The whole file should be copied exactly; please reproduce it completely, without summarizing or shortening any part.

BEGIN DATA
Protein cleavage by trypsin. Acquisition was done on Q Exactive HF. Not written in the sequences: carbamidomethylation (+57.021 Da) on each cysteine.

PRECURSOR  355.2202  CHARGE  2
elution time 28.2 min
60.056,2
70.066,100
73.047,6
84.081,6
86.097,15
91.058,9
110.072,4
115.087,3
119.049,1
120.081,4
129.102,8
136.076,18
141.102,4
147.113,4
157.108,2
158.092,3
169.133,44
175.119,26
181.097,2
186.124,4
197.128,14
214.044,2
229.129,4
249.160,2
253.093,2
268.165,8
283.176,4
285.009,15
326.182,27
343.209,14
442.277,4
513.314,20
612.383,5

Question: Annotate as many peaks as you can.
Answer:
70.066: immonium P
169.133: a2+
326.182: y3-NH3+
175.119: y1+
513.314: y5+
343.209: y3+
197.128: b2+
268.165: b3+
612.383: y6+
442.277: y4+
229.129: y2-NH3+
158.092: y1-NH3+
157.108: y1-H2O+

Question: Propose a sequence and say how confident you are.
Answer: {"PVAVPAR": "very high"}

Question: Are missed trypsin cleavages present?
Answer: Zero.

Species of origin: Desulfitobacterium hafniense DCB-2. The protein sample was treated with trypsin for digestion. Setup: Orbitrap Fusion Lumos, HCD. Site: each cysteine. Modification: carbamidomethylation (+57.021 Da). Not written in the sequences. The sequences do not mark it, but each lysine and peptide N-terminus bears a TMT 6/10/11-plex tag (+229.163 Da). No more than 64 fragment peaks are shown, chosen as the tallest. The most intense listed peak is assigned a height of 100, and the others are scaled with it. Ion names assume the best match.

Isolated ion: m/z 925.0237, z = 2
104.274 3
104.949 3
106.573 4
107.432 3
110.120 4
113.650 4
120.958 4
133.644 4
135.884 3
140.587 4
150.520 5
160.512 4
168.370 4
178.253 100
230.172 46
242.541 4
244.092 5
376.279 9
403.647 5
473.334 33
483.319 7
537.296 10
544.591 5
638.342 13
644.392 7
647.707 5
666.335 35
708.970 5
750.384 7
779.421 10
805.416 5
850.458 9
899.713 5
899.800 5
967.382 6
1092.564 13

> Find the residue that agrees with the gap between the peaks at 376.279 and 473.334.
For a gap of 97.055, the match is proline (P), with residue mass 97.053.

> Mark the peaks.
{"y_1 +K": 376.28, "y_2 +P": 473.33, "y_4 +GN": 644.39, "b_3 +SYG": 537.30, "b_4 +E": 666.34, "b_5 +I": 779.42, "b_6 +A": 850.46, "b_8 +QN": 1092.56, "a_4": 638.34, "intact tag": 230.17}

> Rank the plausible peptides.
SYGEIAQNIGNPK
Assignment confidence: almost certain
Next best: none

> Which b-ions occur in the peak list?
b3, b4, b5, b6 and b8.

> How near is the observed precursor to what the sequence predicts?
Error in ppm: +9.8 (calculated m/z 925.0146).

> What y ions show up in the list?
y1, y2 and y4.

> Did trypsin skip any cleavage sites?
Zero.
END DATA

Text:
Protein cleavage by trypsin. Acquisition was done on Q Exactive HF. Not written in the sequences: carbamidomethylation (+57.021 Da) on each cysteine.

PRECURSOR  355.2202  CHARGE  2
elution time 28.2 min
60.056,2
70.066,100
73.047,6
84.081,6
86.097,15
91.058,9
110.072,4
115.087,3
119.049,1
120.081,4
129.102,8
136.076,18
141.102,4
147.113,4
157.108,2
158.092,3
169.133,44
175.119,26
181.097,2
186.124,4
197.128,14
214.044,2
229.129,4
249.160,2
253.093,2
268.165,8
283.176,4
285.009,15
326.182,27
343.209,14
442.277,4
513.314,20
612.383,5

Question: Annotate as many peaks as you can.
Answer:
70.066: immonium P
169.133: a2+
326.182: y3-NH3+
175.119: y1+
513.314: y5+
343.209: y3+
197.128: b2+
268.165: b3+
612.383: y6+
442.277: y4+
229.129: y2-NH3+
158.092: y1-NH3+
157.108: y1-H2O+

Question: Propose a sequence and say how confident you are.
Answer: {"PVAVPAR": "very high"}

Question: Are missed trypsin cleavages present?
Answer: Zero.

Species of origin: Desulfitobacterium hafniense DCB-2. The protein sample was treated with trypsin for digestion. Setup: Orbitrap Fusion Lumos, HCD. Site: each cysteine. Modification: carbamidomethylation (+57.021 Da). Not written in the sequences. The sequences do not mark it, but each lysine and peptide N-terminus bears a TMT 6/10/11-plex tag (+229.163 Da). No more than 64 fragment peaks are shown, chosen as the tallest. The most intense listed peak is assigned a height of 100, and the others are scaled with it. Ion names assume the best match.

Isolated ion: m/z 925.0237, z = 2
104.274 3
104.949 3
106.573 4
107.432 3
110.120 4
113.650 4
120.958 4
133.644 4
135.884 3
140.587 4
150.520 5
160.512 4
168.370 4
178.253 100
230.172 46
242.541 4
244.092 5
376.279 9
403.647 5
473.334 33
483.319 7
537.296 10
544.591 5
638.342 13
644.392 7
647.707 5
666.335 35
708.970 5
750.384 7
779.421 10
805.416 5
850.458 9
899.713 5
899.800 5
967.382 6
1092.564 13

> Find the residue that agrees with the gap between the peaks at 376.279 and 473.334.
For a gap of 97.055, the match is proline (P), with residue mass 97.053.

> Mark the peaks.
{"y_1 +K": 376.28, "y_2 +P": 473.33, "y_4 +GN": 644.39, "b_3 +SYG": 537.30, "b_4 +E": 666.34, "b_5 +I": 779.42, "b_6 +A": 850.46, "b_8 +QN": 1092.56, "a_4": 638.34, "intact tag": 230.17}

> Rank the plausible peptides.
SYGEIAQNIGNPK
Assignment confidence: almost certain
Next best: none

> Which b-ions occur in the peak list?
b3, b4, b5, b6 and b8.

> How near is the observed precursor to what the sequence predicts?
Error in ppm: +9.8 (calculated m/z 925.0146).

> What y ions show up in the list?
y1, y2 and y4.

> Did trypsin skip any cleavage sites?
Zero.